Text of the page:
Congressional Democrats ratcheted up pressure on President Joe Biden to cancel up to $50,000 in federal student loan debt, demanding he use executive authority to relieve economic hardships for millions of borrowers who are holding roughly $1.7 trillion in student loan debt.
“The bottom line is this is one of those things the president can do on his own,” Senate Majority Leader Chuck Schumer of New York said at a press conference Thursday outside the U.S. Capitol, flanked by other congressional Democrats from both chambers. “Other presidents have done it – not in the magnitude we’re asking – but the fact that they have been able to do it shows that there is legal authority.”
“We have met with the president,” he continued. “We are pushing the president and his people and we are very hopeful that the cry from one end of America to the other – ‘take this student loan debt off our backs’ – will be heard in the White House.”
Rep. Ayanna Pressley, Massachusetts Democrat, didn’t mince words, saying that Biden should “be bold and responsive to the movement that elected him.”
“We are here to demand responsive legislation to the needs of the movement who delivered this victory, to finally center our most vulnerable and marginalized communities to demand a recovery that finally invests in people,” she said, framing the cancellation of student loan debt as a racial and economic justice issue.
“The momentum is building, the coalition is growing. This is the moment of reckoning, and the president must heed our calls.”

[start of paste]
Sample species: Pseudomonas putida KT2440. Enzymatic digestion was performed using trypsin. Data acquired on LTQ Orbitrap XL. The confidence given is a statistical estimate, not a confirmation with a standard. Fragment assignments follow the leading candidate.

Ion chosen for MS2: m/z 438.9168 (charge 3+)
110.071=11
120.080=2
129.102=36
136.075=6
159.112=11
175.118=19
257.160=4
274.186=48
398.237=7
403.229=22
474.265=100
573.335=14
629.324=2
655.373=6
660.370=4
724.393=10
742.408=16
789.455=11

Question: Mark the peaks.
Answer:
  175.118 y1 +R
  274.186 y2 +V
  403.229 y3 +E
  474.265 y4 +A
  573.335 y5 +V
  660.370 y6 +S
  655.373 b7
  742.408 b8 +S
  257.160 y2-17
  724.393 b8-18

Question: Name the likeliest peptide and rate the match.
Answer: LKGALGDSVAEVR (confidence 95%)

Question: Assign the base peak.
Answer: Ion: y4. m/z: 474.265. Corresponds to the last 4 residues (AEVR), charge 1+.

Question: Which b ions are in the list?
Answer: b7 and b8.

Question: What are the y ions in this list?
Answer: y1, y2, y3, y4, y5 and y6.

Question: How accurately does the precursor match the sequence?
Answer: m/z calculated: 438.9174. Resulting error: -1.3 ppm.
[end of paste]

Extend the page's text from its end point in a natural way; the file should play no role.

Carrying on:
Despite the growing calls for wide scale student loan debt cancelation, Biden has not embraced the idea, and the demands come as he’s exhausting political capital attempting to push through a $1.9 trillion COVID-19 relief package. Instead, Biden has proposed canceling up to $10,000 – though that proposal is not included in his stimulus package and he’s said he’d prefer to see it taken up as a legislative matter by Congress.
On his first day in office, he used his executive authority to continue to pause student loan payments and interest accrual as the pandemic rages. The Democrats who gathered Thursday to urge him to go further reminded him that he can use the same authority to cancel their borrowers’ debt, too.
“We understand this president knows he has the ability to use executive authority to cancel student loan debt,” said Rep. Mondaire Jones, a freshman Democrat from New York. “He has used that same authority to pause student loan payments and the accrual of interest. Now he must go further.”
During Miguel Cardona’s confirmation hearing before the Senate Health, Education, Labor and Pensions Committee on Wednesday, Sen. Elizabeth Warren of Massachusetts, who joined Schumer and House Democrats on Thursday to call on Biden to act, pressed Cardona on whether congressional Democrats can count on his support if he is confirmed as education secretary.
“Congress gave the Department of Education tools to help borrowers with student loan debt,” she said. “Will you commit to doing everything you can to use those tools to provide borrowers with immediate relief?”